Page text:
Here is the substance of my talk during the DC panel at the Poetry of the 1970s conference at the University of Maine at Orono, somewhat extended.
I want to talk about validation.
I believe that during the 1970s we were the beneficiaries of a transition that had been going on for a long time. I’m talking about the shift from what had been an underground literature to what became an alternative poetry network. Among the crucial factors in this change were, first, a huge increase in the number of younger practicing poets during the 1960s, many of whom identified with the poetry and poetics that had been represented in Donald Allen’s anthology The New American Poetry. Second was the continued rise in popularity of public readings, which had begun with the celebrated performances of Dylan Thomas in America, and had blossomed with the advent of the Beat Generation. Third was the development of new and improved publication technologies such as offset printing and Xerox. Fourth was the intense interest in community fostered by the counter-culture. No doubt there were other factors, also.
(I have always preferred the term “alternative” to others such as “experimental” and “avant-garde,” because it is not a critical term but a descriptive one, referring to the publishing apparatus that allowed an separate poetry network to develop outside of the literary mainstream.
This new population of poets formed communities in cities across America (and in Britain and elsewhere), as well larger national and international communities independent of what Charles Bernstein has famously called “official verse culture.” During the time of the Beat Generation, the term “underground” was used to describe literature that was outside of the mainstream, known only to an “underground” audience until something of its form or content or both lead the established literary world to pay attention. Quite often it was a term used in a patronizing manner, intended to put whatever potentially offensive material was at hand in its place. This was the time of literary trials, when the publishers of such works as Lady Chatterley’s Lover, Tropic of Cancer, Howl and Lolita were prosecuted for obscenity. Validation at hat time came only via the established literary world, and was often critically qualified. By the 1970s, alternative poetry’s population was sufficiently developed to provide its own validation, with enough intellectual vigor and literary finesse to enter its own house justified.
It is impossible to talk about alternative poetry in Washington DC in the 1970s without talking about the Mass Transit readings above the Community Bookstore on P Street near Dupont Cirlce, and associated events and publications, such as Some Of Us Press and the reading series at the Pyramid Gallery, also on P Street, And it is equally impossible to talk about alternative poetry in Washington DC in the 1970s without recognizing the importance of Michael Lally, Lee Lally and Terence Winch, all of whom were crucial to the creation of the DC community, And it was at the time of Mass Transit in the early to middle 1970s that the poetry community was most closely aligned with the counter-culture. And it was the creativity and work of those involved at this time that made everything else possible.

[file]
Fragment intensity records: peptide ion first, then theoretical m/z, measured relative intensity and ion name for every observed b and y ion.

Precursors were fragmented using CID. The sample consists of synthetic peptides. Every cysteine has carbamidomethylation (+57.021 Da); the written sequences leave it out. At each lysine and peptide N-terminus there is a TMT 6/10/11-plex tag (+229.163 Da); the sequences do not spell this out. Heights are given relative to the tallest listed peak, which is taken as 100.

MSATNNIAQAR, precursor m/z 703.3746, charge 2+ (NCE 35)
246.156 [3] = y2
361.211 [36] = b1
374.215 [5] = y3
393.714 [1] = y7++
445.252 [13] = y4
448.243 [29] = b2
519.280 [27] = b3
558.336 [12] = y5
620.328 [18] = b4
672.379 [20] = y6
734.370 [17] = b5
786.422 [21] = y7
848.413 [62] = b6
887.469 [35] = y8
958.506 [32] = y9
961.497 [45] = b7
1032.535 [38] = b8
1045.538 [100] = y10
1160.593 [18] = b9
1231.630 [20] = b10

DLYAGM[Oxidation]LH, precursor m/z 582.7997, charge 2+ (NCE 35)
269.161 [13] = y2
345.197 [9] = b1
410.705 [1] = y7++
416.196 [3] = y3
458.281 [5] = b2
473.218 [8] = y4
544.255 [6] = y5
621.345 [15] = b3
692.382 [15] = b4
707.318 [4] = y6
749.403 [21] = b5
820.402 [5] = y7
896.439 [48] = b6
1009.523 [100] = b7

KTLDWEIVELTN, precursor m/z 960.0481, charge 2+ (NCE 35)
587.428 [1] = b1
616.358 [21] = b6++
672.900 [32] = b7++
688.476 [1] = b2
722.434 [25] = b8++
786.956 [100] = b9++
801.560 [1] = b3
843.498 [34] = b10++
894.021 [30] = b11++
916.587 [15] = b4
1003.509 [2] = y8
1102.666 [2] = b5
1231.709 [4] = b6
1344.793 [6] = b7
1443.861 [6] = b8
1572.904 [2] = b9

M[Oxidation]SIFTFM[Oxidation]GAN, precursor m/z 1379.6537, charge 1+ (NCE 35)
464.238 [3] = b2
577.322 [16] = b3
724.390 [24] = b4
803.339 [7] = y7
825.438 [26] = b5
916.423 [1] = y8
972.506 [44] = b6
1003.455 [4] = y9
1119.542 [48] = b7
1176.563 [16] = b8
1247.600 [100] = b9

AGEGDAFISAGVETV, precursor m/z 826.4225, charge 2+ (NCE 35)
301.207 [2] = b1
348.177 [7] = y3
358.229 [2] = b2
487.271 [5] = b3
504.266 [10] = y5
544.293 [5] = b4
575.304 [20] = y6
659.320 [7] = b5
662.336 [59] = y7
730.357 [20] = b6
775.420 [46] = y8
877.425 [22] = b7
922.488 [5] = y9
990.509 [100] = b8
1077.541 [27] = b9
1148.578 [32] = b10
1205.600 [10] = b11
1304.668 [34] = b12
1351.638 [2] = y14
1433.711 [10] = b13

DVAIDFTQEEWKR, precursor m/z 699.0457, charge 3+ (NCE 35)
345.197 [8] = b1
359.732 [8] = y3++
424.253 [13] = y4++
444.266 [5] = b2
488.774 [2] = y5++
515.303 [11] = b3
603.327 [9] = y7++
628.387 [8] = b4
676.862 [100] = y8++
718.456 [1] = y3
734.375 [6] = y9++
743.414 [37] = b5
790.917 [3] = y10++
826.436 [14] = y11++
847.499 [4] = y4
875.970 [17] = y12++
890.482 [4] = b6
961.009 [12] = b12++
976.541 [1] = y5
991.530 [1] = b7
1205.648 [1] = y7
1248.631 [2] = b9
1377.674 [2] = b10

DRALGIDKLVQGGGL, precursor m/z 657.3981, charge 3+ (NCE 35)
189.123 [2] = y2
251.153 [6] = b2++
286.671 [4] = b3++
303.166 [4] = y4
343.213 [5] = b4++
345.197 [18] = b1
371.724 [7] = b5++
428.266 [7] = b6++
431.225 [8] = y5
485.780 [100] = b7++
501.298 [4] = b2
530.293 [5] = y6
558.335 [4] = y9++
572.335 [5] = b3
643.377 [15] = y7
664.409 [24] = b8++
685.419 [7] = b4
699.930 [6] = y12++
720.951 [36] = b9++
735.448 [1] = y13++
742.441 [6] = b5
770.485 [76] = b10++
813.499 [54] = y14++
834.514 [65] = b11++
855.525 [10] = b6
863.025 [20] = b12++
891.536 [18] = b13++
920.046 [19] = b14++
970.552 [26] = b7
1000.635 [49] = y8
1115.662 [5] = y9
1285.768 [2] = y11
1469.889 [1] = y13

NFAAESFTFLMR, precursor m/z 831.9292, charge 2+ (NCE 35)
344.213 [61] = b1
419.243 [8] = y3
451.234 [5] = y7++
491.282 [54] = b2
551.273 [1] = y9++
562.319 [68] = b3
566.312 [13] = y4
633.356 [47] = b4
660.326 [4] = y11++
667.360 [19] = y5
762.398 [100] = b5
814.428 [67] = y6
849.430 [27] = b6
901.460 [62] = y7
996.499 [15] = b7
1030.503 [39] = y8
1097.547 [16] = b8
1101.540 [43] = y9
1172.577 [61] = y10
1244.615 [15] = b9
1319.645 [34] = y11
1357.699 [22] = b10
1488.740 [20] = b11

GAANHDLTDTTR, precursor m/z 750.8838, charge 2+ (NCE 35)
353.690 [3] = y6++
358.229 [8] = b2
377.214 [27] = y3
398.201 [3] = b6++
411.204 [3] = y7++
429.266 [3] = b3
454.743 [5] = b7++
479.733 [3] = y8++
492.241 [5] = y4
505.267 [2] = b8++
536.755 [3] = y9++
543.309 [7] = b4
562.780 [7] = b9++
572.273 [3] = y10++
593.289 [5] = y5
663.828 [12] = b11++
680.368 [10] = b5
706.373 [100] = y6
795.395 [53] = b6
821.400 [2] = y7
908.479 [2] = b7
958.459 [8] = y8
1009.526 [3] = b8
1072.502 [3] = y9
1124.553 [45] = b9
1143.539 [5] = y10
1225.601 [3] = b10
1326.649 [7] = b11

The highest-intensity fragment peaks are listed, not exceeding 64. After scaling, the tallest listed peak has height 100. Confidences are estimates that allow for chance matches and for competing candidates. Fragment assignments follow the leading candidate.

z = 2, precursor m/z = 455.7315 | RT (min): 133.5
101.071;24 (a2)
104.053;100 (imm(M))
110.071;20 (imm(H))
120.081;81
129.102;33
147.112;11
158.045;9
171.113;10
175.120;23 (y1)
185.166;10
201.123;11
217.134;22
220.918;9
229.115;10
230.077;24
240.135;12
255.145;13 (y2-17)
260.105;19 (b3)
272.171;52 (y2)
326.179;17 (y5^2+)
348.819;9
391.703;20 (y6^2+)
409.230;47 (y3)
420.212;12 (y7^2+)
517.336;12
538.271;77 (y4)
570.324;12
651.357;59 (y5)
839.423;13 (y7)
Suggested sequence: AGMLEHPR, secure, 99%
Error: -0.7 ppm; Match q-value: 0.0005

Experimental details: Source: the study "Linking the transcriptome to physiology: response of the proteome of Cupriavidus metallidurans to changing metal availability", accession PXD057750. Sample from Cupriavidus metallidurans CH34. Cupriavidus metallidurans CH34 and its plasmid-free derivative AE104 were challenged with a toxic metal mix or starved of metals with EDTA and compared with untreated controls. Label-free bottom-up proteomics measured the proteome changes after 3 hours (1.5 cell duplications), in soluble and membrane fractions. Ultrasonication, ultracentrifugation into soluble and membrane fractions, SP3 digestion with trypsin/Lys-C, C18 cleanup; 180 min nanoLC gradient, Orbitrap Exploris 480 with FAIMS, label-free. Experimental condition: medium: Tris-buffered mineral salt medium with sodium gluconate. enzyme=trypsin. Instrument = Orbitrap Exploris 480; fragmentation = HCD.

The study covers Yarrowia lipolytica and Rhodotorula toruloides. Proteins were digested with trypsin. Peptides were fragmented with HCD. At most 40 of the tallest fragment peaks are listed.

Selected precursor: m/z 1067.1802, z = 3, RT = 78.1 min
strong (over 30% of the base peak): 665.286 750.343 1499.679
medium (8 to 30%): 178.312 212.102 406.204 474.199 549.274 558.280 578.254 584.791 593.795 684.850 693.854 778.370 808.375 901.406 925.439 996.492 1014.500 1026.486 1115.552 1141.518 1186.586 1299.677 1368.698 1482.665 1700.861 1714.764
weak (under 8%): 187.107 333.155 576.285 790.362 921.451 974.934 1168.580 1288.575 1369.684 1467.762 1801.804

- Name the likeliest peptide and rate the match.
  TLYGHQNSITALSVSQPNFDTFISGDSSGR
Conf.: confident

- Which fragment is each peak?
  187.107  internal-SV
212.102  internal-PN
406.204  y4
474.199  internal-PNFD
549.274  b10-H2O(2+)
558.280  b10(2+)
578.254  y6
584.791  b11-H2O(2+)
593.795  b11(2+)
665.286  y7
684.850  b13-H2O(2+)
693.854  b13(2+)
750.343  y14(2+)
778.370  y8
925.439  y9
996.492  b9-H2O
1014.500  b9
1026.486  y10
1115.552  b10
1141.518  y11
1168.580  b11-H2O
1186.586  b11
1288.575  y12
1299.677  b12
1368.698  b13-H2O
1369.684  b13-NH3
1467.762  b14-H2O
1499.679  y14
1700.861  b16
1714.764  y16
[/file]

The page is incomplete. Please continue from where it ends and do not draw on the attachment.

What created such excitement and incredible energy during the 1970s in Washington was the fact that recognition and validation did not require endorsements from the established literary world. It was available through our own resources. Thanks to everyone and everything that had been represented in the New American Poetry we were all free of the oppressive conformity that had ruled poetry and writing previously. And as it was in Washington, so it was elsewhere in the US and abroad.
I believe that the alternative poetry network continued its transition to the point where it became to some extent a doppelgänger of the larger literary world. The enormous growth of Creative Writing programs at American universities created an ever-increasing flood of new, younger poets. The advent of Language Poetry with its emphasis on theory in some regards took alternative poetry back into the academy, previously one of the major resources of mainstream literary culture. As a result, alternative poetry has become a kind of demographic in which literary and academic careers are negotiated via alternative poetry publications, readings and so on. It is something of an industry now. This is not a complaint. I have the greatest respect for the younger generations of poets, those born in the 1960s and 1970s and 1980s. I think it is much tougher for them than it was for us who were born in the 1930s and 1940s and 1950s. In the 1970s there was a kind of intimacy in alternative poetry, a sense of shared projects and thinking, and even the illusion that one could pretty much have a sense of everything that was going on, and the knowledge of pretty much everyone who was involved. That was an illusion, of course, but it was possible to sustain it them. It would be nowhere near possible now.
As a footnote, I will say that my favorite personal account of the transition from underground to alternative poetry is in Aram Saroyan’s memoir, Friends in the World.
It was Aram who caused the most publicly dramatic conflict between alternative poetry and the established literary culture, when the latter was represented by President Ronald Reagan’s railing against “one word poems” being supported by the National Endowment for the Arts (soon thereafter to be eviscerated), because of his one word poem, “lighght.”
And as a footnote to my footnote, please know that Aram Saroyan’s Complete Minimal Poems is available from Ugly Duckling Presse.